Bhagyalakshmi Ammal is one of a few who possess the skill to dish out the idli

When she was married off into a remote village in Palakkad at the age of 16, Bhagyalakshmi Ammal from Tirupur in Tamil Nadu had no clue that she would soon inherit the recipe and skill to prepare a kind of idli that tasted exquisite and had a history of over a century. Now 65, Bhagyalakshmi Ammal runs one of the two tiny restaurants where the famous Ramassery idli is available.

A widow with five daughters, she believes the king of idlis would soon be part of lore as the people who prepare it in Ramassery village are fast dwindling. A means of sustenance for the village till a couple of decades ago, the idli is available in only two restaurants, including Ms. Bhagyalakshmi’s.

Village elders say Ramassery, where the Mudaliyar community is in a majority, has only four families that still possess the skill to prepare the idlis.

None of Ms. Bhagyalakshmi’s daughters have the skill, and she believes her shop, an all-woman initiative, would become part of history once she leaves the profession. The shop has been in existence for three generations and was inherited by her late husband from his parents.

With the help of her aide Devi, Ms. Bhagyalakshmi has been running the shop for the past 27 years. She sells over 500 idlis a day

What makes the Ramassery version of the idli stand out? Ms. Bhagyalakshmi and the others make idlis the same way their forefathers from Tamil Nadu did. The batter is prepared using rice, black gram, fenugreek, and salt. Asked about the taste, she says it owes to the way the idli is prepared. Unlike other idlis, Ramassery idlis are a trifle flat, and look almost like a mini dosa. “Even now, famous personalities reach the village to relish the idli,” says Kuppandi Muthaliyar, a village elder.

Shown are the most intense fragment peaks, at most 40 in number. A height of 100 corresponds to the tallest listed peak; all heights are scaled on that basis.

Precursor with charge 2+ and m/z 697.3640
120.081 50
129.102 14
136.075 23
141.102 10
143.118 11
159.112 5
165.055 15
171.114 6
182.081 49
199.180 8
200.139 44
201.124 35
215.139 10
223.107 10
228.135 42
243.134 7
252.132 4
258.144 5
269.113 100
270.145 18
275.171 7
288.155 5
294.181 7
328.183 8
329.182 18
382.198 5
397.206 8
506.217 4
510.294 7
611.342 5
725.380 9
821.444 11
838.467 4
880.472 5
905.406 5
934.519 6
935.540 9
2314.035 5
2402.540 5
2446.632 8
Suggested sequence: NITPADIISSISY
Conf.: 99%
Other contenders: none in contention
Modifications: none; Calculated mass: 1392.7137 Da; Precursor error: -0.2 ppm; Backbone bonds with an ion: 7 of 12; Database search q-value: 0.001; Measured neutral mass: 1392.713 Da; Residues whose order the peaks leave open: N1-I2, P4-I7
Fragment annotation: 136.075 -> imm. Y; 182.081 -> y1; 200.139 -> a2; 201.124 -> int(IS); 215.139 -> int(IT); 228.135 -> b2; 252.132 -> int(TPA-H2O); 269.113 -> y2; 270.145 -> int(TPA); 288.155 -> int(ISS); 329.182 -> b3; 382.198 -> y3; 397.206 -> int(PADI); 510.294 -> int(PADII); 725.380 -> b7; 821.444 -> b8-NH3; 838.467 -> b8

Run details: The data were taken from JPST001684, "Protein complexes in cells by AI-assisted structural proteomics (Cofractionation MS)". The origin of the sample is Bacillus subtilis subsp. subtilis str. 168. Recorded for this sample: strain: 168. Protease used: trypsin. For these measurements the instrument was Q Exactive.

Few returns

Ms. Bhagyalakshmi says it is not a profitable venture as one idli fetches hardly Rs.4. “We make them twice a day, depending on demand. On some occasions, we get bulk orders from hotels, weddings, and other functions. On such occasions, I employ extra labour but prepare the idlis myself,” she says. “I learnt how to prepare the idli from my mother-in-law, but now I have become an authority on it,” she says.

Located close to Palakkad-Coimbatore highway, her shop gets occasional visitors from outside, who come after reading about the famous idli. The idlis are still prepared in traditional stone vessels using tamarind wood for fire.

Jeevanantham, who runs the other shop in the village, also believes the idli tradition will not withstand the challenges of time.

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